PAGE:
בבא קמא צ״א ב:י״ז-כ״אאמר רב דיקלא דטען קבא אסור למקצציה מיתיבי כמה יהא בזית ולא יקצצו רובע שאני זיתים דחשיבי א"ר חנינא לא שכיב שיבחת ברי אלא דקץ תאינתא בלא זמנה אמר רבינא ואם היה מעולה בדמים מותר תניא נמי הכי (דברים כ, כ) רק עץ אשר תדע זה אילן מאכל כי לא עץ מאכל הוא זה אילן סרק וכי מאחר שסופו לרבות כל דבר מה ת"ל כי לא עץ מאכל להקדים סרק למאכל§ In connection with the prohibition against cutting down trees the Gemara notes: Rav said with regard to a palm tree that still produces fruit in the amount of a kav, that it is prohibited to cut it down due to the prohibition of: “When you shall besiege a city…you shall not destroy the trees” (Deuteronomy 20:19). The Gemara raises an objection to the statement of Rav from what was taught in a mishna (Shevi’it 4:10): How much fruit must be on an olive tree so that one may not cut it down? A quarter-kav. Why did Rav say that it must produce a full kav? The Gemara answers: Olive trees are different, since they are significant. Therefore, even a quarter-kav is valuable. Rabbi Ḥanina said: My son Shivḥat did not die for any reason other than that he cut down a fig tree before its time. Ravina says: But if the lumber was greater in monetary value than its fruits, it is permitted to chop it down, and this does not violate the prohibition against destroying a tree. This halakha is also taught in a baraita. The verse states: “Only the trees of which you know that they are not trees for food, them you may destroy and cut down” (Deuteronomy 20:20). “Only the trees of which you know”; this is referring to a tree that bears fruit used for food, and it is permitted to cut down this type of tree under certain circumstances. “That they are not trees for food”; this is referring to a barren tree. The Gemara asks: And since the baraita will ultimately include all types of trees, so that even a tree that produces fruit may be cut down, what, then, is the meaning when the verse states: “That they are not trees for food,” which indicates that it is permitted to cut down only a barren tree? The Gemara answers: It is to give precedence to cutting down a barren tree over a tree whose fruit is used for food.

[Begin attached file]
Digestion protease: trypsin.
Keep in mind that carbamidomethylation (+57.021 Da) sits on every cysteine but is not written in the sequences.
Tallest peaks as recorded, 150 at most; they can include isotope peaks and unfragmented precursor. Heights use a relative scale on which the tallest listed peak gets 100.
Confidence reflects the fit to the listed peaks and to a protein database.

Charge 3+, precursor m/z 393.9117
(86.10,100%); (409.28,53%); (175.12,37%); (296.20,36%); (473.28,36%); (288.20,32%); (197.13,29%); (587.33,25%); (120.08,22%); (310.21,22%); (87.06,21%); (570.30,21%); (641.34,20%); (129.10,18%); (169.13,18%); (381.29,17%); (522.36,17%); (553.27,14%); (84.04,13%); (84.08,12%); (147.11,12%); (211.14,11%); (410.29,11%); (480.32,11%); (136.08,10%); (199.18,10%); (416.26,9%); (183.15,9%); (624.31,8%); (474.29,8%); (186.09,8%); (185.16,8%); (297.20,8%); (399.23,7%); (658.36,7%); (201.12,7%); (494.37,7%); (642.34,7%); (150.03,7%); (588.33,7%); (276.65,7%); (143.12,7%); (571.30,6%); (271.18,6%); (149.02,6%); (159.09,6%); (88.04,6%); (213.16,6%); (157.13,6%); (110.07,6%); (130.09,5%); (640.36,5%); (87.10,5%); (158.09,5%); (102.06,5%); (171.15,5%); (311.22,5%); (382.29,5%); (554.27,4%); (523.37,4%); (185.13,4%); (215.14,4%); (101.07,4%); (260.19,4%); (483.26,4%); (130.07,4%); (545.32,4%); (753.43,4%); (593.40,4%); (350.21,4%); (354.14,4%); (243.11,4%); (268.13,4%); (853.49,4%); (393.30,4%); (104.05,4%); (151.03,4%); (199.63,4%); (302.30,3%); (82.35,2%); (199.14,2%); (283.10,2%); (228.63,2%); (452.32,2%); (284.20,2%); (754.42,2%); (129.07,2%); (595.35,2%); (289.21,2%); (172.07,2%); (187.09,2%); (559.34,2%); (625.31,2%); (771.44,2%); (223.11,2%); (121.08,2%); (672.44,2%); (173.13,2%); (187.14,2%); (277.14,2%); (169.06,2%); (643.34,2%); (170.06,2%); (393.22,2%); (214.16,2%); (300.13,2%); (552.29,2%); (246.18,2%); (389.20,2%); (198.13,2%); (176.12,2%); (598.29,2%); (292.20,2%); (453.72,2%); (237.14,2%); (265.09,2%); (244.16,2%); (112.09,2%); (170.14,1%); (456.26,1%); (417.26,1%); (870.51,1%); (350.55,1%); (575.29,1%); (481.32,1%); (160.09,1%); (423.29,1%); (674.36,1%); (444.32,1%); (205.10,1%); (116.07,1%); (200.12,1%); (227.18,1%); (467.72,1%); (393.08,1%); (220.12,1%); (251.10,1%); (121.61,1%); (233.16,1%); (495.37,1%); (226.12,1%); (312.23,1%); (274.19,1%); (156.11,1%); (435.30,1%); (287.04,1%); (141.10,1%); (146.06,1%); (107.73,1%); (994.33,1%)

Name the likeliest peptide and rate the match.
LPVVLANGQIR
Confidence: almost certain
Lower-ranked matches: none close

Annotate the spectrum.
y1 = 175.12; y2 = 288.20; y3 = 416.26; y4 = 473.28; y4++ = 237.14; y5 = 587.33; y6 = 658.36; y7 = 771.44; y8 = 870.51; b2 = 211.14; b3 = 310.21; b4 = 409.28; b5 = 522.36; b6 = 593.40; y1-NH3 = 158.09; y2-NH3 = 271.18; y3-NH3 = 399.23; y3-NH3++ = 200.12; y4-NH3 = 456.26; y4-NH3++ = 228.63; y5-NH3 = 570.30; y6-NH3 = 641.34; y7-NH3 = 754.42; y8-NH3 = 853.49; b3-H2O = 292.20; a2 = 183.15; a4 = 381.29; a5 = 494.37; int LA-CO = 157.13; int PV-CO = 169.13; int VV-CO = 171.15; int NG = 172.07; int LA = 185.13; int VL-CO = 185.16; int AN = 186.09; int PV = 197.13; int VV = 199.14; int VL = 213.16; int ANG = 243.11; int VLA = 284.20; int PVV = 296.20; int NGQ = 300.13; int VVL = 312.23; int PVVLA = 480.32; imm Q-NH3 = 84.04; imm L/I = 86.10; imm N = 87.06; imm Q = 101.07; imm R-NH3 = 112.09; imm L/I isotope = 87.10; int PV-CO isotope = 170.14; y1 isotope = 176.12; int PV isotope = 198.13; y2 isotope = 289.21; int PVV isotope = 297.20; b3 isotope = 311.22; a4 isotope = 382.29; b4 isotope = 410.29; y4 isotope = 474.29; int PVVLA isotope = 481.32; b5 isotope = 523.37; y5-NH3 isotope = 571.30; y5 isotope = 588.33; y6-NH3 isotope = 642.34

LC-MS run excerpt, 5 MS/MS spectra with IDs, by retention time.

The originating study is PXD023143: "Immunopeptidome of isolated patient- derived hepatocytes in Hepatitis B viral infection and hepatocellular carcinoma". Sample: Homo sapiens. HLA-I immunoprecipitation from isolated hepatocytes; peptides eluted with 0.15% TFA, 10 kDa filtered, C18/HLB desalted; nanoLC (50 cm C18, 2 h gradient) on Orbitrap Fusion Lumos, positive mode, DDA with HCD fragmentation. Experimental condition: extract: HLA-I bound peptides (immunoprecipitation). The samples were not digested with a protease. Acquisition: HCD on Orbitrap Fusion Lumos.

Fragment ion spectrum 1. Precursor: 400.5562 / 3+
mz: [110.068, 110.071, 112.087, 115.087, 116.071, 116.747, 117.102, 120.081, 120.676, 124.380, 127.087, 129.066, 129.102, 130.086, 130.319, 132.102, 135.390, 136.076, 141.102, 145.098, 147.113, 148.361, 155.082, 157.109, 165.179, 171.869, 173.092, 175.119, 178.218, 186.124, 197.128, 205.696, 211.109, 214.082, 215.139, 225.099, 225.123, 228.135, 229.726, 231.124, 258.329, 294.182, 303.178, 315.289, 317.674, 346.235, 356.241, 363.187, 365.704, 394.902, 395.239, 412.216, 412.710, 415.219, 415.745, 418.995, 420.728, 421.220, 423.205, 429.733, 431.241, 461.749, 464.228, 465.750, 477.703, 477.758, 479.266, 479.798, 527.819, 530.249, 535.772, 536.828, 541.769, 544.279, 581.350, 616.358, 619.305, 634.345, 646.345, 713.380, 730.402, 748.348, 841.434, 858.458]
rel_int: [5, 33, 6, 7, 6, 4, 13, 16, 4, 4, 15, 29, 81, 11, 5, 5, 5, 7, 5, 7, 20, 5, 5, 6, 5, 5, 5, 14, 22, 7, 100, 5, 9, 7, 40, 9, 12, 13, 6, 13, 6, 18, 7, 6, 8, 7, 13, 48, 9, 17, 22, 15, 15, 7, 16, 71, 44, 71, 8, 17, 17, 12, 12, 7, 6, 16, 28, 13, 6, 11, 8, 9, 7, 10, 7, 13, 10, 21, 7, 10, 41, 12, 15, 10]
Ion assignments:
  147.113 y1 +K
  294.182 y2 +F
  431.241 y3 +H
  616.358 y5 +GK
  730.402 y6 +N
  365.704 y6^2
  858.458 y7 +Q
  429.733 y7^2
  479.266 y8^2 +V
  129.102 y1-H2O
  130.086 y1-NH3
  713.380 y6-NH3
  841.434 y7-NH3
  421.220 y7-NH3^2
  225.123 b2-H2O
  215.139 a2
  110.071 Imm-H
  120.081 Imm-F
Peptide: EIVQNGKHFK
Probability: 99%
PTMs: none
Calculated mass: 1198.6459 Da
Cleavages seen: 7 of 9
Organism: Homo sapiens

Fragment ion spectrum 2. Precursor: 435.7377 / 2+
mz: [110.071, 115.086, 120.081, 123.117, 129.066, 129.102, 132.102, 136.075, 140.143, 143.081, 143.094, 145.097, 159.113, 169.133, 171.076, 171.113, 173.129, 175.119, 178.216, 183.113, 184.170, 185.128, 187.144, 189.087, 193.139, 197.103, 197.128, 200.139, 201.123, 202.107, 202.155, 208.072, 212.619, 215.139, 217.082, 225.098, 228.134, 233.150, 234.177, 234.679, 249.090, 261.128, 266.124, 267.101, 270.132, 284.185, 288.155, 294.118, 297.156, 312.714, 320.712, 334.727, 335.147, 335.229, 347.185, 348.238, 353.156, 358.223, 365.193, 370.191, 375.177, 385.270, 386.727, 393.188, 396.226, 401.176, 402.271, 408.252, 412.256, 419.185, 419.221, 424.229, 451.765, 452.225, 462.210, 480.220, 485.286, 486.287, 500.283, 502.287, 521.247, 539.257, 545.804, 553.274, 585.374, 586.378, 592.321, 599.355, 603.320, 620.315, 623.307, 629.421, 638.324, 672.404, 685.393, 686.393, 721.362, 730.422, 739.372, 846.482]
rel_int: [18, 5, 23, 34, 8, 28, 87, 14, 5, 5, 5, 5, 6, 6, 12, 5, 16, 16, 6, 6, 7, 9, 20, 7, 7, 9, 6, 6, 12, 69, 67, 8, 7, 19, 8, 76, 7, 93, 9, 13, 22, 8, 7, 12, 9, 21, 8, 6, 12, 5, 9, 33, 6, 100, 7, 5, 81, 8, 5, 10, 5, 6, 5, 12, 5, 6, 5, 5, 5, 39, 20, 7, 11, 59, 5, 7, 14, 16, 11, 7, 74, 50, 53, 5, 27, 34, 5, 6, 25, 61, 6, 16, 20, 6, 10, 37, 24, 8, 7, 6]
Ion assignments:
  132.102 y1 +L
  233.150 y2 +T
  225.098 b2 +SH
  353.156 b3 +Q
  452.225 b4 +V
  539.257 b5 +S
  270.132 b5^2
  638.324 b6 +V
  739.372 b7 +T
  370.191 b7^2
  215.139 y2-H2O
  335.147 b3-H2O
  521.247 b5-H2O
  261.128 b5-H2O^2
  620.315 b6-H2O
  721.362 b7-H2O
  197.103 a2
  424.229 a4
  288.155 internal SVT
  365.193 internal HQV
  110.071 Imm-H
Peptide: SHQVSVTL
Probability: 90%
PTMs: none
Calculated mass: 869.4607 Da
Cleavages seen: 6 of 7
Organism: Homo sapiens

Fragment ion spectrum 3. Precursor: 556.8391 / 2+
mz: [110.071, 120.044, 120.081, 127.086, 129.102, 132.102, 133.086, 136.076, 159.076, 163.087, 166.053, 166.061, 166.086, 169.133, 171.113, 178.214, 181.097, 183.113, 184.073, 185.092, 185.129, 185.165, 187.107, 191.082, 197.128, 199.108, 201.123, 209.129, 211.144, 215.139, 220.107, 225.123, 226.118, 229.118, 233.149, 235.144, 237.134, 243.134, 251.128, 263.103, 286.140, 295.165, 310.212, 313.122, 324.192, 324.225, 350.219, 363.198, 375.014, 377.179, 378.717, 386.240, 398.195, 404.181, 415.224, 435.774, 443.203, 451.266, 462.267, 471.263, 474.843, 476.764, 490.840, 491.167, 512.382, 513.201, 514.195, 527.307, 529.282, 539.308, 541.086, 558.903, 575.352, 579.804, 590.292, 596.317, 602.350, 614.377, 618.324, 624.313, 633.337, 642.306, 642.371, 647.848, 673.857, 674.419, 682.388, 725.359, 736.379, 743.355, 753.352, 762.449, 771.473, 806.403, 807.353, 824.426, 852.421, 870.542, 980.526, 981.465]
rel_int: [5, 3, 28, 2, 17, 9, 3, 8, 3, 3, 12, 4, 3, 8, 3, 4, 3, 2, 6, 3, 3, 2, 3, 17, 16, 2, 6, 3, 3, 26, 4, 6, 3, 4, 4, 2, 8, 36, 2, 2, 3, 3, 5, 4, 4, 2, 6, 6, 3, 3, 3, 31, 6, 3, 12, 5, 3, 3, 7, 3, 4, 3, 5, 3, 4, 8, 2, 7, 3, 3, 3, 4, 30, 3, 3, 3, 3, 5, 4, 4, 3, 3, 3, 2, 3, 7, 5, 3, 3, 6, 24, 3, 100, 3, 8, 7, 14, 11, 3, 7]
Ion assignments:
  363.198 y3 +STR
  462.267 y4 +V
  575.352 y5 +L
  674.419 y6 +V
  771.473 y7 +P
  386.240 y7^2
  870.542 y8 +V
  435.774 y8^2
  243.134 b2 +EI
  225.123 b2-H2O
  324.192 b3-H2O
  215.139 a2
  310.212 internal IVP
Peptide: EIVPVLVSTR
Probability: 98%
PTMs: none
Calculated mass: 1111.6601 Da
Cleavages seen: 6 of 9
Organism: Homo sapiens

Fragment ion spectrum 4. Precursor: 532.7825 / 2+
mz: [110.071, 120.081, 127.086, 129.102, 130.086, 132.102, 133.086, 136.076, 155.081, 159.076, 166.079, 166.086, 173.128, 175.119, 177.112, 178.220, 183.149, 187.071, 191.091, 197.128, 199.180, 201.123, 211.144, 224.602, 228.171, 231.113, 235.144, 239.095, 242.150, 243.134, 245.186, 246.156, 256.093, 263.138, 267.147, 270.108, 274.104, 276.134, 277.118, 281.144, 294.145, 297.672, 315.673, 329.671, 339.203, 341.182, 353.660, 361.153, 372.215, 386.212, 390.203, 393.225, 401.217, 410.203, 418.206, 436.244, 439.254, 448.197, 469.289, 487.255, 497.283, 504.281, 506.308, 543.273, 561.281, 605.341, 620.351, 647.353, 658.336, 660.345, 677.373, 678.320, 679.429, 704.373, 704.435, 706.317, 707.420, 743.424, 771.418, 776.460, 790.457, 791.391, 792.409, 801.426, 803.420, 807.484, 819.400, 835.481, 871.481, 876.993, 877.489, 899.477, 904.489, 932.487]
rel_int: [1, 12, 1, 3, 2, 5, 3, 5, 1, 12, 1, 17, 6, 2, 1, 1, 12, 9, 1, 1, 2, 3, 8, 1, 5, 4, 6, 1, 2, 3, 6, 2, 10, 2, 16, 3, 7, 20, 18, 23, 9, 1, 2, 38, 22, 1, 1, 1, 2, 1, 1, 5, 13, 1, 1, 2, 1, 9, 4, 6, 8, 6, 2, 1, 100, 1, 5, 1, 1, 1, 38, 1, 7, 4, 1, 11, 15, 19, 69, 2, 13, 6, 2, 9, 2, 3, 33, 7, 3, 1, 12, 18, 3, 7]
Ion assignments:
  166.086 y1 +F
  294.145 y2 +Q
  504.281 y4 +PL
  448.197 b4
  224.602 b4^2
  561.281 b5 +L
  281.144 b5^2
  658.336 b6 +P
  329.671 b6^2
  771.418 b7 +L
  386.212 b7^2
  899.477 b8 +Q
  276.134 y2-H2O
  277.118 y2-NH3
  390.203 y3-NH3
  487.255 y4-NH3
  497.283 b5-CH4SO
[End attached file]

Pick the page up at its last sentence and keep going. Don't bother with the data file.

Rabbi Samson Raphael Hirsch, 19th cent. Germany, Horeb, #56
"Do not destroy anything" is the first and most general call of God... If you should now raise your hand to play a childish game, to indulge in senseless rage, wishing to destroy that which you should only use, wishing to exterminate that which you should only exploit, if you should regard the beings beneath you as objects without rights, not perceiving God Who created them, and therefore desire that they feel the might of your presumptuous mood, instead of using them only as the means of wise human activity -- then God's call proclaims to you, "Do not destroy anything! Be a mentsh! Only if you use the things around you for wise human purposes, sanctified by the word of My teaching, only then are you a mentsh and have the right over them which I have given you as a human. However, if you destroy, if you ruin, at that moment you are not a human but an animal and have no right to the things around you.
Rabbi Yehezkel Landau, 18th cent. Poland, Responsa Noda B'Yehuda, YD 10
Question: can Jews hunt?
Answer: ...There is no issue of “bal tashchit” here, because one benefits from the skins of the animal, and its not done in a wantonly destructive way. The central prohibition of “bal tashchit” is in the chopping of fruit trees; that is, not to destroy something from which humans can benefit. This may apply to ownerless items; but to things which incur no loss to humans, it doesn't apply. Therefore, forest creatures, who provide no benefit to humans in their life, and only in their death provide skins and meat, how can we say “bal tashchit” is applicable?
- Chayei Sara
- Ki Tisa